Okay, okay, so I don’t ONLY curse in Spanish. So that in it of itself is not unique but there are two situations where I curse almost exclusively in Spanish. The first is whenever I am frightened or more specifically when someone or something unexpectedly scares me. This can be anything from someone popping up behind me to me spilling hot coffee all over my hand…like I did last week at work. ㅠㅠ My automatic response is to curse in Spanish. Keep in mind when I say curse I don’t mean very explicit words, more like strong exclamations of surprise…yeah, we’ll go with that. The second time this happens is fairly similar, it’s when I get hurt.To say that I am clumsy is quite the understatement and so this happens more often than I care to admit. I really am not too sure where this habit came from as I never cursed in front of my mom/family and I still don’t. Perhaps it was a way to express myself without fear of others understanding? Given, these days a lot more people I encounter speak some degree of Spanish and could potentially understand me, but in most situations the person is completely oblivious to what I just said because they are too busy laughing at how easily spooked I am…
I grew up in a fairly religious family who attended service multiple times a week. These were always in Spanish and because of this, religion became something I naturally associated with the language. The biggest quirk that came out of this is that I can’t pray in English. Well, I can, but it’s uncomfortable to do so. It feels more rehearsed and less sincere if I try it in English and I just end up switching to Spanish. I know this one is not really a big deal because 99% of the time I’m the only one who would even know this but I always found it fascinating how something could have such strong ties to language.
Okay, those are all for now! ^^ For all you bilinguals out there, do you have certain things you do more so or completely in one language over the other? If so, please share in the comments!
Talking about my French language journey always makes me angry…mostly at myself. I ended up taking French my Junior and Senior year of high school and always thoroughly regretted not starting it my freshman year. I started with French 1 my junior year and jumped to French 3 Accelerated my senior year. I learnt so much during that time and I cringe thinking how good I could have been had I been working on it the previous two years as well. This was mostly due to the fact that I had an AMAZING teacher. Mr.P was not only excellent at making the class fun and engaging but he always pushed us to do better. Once he taught us the basics, he would only teach in French unless it was completely essential to explain something in English. He also required we only speak to him in French. Even if we ran into him outside the classroom he would say “Quelle? Je ne comprends pas” if we tried to talk to him in English. He really had the patience of a saint because I know I would sometimes go up to him and babble for 5 minutes trying to tell him something, half of which was nonsense, yet he never rushed me and always took time to correct my mistakes.
My second regret is that I never continued with the language after high school. Why? Because I obviously don’t make wise choices…The truth is that when I got to college I was lured in by all these other languages I was dying to learn and kept putting French on the back burner. Essentially, I took it for granted. Somewhere in my mind I thought that I would just retain everything I had already learned and I could just as easily pick it up later on down the road. That worked out fantastic! Okay, fine, it was a fail. As time went on I retained vocabulary but I started losing my grasp on the grammar and as that faded so did my confidence in my ability to speak and write it. So where does that leave me now? Close enough to the beginning that I am ashamed to admit it. I can still listen to speech at a slower pace and grasp the general meaning and I can still read text in French and understand a decent amount. This is half in part to retaining vocab and the other half due to the similarities between French and Spanish that allow me to cheat a little.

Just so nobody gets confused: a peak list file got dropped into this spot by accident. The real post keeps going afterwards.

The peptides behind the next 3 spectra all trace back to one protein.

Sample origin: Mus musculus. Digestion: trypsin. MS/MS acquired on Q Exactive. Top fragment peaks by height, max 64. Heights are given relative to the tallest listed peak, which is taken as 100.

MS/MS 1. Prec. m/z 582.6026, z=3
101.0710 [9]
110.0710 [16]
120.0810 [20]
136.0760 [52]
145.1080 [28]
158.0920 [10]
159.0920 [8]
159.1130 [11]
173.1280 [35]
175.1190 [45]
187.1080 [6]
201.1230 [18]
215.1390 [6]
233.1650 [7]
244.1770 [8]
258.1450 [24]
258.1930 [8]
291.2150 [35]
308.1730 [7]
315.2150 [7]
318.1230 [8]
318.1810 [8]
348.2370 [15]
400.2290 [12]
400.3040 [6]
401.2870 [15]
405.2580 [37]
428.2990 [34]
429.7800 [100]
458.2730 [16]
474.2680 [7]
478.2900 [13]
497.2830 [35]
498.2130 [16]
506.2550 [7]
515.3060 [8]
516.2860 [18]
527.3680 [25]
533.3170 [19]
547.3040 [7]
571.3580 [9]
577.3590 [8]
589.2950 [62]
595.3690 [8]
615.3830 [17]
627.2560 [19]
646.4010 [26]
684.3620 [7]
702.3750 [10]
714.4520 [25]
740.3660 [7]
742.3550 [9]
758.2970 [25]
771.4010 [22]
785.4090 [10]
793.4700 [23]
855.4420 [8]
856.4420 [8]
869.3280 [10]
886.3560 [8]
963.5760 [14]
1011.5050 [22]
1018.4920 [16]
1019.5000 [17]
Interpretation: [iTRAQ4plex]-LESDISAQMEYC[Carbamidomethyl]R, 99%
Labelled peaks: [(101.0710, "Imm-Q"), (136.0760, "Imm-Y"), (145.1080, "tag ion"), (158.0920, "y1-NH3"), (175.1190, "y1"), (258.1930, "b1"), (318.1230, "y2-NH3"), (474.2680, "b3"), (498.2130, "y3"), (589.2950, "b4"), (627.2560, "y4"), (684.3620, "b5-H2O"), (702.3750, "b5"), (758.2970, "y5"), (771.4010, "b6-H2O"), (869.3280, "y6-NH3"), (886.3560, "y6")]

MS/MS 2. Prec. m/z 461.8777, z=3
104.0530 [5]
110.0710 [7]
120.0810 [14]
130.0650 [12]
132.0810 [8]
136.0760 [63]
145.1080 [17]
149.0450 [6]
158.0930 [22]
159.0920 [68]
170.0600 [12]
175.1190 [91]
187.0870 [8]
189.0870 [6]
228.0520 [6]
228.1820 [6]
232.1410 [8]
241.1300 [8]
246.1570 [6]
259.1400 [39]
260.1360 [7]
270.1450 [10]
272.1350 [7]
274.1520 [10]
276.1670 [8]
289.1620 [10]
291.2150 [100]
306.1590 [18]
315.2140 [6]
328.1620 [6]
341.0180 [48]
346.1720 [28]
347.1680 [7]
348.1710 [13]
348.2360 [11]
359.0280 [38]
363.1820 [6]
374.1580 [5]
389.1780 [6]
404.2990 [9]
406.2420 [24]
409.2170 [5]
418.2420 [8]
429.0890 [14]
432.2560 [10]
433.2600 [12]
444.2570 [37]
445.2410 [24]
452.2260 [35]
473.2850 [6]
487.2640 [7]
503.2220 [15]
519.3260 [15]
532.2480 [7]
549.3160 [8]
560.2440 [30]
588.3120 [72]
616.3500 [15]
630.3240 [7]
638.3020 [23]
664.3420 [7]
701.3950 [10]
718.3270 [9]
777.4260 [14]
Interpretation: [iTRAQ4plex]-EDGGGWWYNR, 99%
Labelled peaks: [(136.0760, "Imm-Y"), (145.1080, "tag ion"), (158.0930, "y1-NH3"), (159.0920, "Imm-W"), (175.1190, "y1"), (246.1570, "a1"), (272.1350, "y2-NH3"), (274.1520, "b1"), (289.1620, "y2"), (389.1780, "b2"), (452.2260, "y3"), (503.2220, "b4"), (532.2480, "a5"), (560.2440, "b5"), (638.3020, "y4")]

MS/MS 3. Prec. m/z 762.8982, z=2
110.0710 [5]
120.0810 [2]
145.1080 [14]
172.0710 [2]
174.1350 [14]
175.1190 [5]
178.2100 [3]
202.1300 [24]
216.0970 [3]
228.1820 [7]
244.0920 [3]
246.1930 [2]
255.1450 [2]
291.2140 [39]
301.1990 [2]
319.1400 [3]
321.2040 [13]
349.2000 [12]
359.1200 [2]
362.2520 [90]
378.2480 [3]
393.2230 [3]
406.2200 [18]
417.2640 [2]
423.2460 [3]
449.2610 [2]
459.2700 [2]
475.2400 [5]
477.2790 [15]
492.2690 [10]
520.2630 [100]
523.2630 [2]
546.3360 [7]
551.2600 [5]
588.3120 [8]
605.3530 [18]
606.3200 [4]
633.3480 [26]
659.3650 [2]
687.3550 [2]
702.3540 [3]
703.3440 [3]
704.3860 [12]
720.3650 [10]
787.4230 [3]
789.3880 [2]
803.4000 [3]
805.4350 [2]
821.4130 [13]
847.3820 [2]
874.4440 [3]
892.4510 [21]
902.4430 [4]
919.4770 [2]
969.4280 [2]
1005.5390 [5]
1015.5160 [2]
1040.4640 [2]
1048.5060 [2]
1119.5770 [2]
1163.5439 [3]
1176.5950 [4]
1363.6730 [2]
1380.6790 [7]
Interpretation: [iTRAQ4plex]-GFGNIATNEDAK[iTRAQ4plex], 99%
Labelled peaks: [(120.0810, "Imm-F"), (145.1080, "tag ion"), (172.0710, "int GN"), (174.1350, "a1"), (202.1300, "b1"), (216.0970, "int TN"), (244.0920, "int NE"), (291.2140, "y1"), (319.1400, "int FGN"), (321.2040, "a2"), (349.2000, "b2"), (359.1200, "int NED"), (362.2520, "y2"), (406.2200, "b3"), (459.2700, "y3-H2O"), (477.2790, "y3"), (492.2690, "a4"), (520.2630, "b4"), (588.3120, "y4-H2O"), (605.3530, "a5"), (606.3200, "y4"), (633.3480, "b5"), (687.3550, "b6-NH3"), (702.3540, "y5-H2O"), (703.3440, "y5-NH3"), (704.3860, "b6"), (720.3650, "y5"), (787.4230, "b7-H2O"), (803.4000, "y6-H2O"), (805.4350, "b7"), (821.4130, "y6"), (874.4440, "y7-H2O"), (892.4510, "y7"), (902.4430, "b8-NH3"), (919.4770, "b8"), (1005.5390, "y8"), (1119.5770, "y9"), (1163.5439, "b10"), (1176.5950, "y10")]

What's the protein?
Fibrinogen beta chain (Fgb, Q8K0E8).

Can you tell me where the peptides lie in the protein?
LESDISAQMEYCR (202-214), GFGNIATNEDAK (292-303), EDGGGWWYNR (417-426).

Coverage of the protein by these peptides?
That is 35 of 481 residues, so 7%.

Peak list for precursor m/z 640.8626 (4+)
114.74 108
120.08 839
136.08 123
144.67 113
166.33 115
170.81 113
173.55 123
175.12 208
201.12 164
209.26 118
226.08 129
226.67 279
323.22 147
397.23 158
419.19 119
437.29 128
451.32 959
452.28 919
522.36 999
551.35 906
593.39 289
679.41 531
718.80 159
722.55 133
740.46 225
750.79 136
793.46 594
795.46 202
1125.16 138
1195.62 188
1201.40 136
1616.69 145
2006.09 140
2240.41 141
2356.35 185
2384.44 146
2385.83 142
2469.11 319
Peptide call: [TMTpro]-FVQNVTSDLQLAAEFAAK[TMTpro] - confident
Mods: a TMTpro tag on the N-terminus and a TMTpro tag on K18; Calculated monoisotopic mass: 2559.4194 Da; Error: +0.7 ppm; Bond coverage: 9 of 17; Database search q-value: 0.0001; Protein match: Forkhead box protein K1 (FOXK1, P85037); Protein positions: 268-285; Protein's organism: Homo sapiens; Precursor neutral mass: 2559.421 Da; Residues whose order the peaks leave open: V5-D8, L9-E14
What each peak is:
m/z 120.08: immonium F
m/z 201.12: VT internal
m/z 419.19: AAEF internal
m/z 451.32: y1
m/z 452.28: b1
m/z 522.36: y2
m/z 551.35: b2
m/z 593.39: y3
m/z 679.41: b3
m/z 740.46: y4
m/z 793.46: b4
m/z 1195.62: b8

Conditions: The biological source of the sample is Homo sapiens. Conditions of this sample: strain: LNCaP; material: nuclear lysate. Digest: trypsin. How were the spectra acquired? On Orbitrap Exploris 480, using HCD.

I work in an office setting and we have to take monthly Cyber Security quizzes which are excruciatingly dull, so to spice things up earlier this week, I took one of the quizzes in French after watching a 2 minute video also in French. Yes, this is my idea of spicing things up. Don’t judge! Anyways, I ended up only misunderstanding one of the questions but got the others correct, which I must admit, made me feel a little proud. Just a little.
One of my goals for this upcoming year, which I will be focusing on in this blog, is to get back to an intermediate level of French. If I am being realistic, it will be most likely be an upper beginner level, as I will be doing self-study. Maybe once I have reviewed the basics, I will invest in a tutor to fill in the gaps and to practice my speech as well. We’ll see what happens, I’m still working on a study schedule and it will depend on how much time I can allot to it a week.
My journey with languages began 25 years ago. I was born in Miami, Florida to Cuban immigrants. My parents had been in the United States for less than a year when I was born, which meant they had a very limited understanding of the English language. I managed to go through the first 4 years of my life speaking only Spanish, which to be honest is quite easy to do in a city like Miami, where Spanish is so prevalent. Everyone in my small world spoke purely Spanish and it wasn’t until I began Pre-Kindergarten at age 4, that I realized there was a whole other world out there in English. I struggled to pick up the language the first few months because no matter how much I learned at school, the second I left I wen’t straight back into my Spanish bubble. Thankfully, this only lasted for a couple of months and slowly it started all making sense. I found such utter joy in being able to communicate with all my classmates and my teachers. I slowly started watching primarily English cartoons and as my cousins began learning English as well, that became our primary means of communication.
There even came a time when I wanted to rebel like other kids and start only speaking English. Of course my plans were foiled due to the simple fact that my mom and the other 90% of my family only spoke Spanish. I did find small ways to fight back, for example, refusing to participate in our weekly Spanish lessons at school. Looking back this was so ridiculous but at the time I felt such a divide within myself. When I spoke Spanish I felt I identified as Cuban but when I spoke English I identified as American. I couldn’t grasp the concept back then that I could be both. It wasn’t until years later that I realized what a tremendous privilege it was for me to grow up bilingual, to be able to say I am fluent in both is such a wonderful gift. Both languages are now such an integral part of my identity and I would not change that for anything in this world.
Look forward to a couple more posts about the ups and downs of growing up bilingual in the United States. The good, the bad, and the downright hilarious!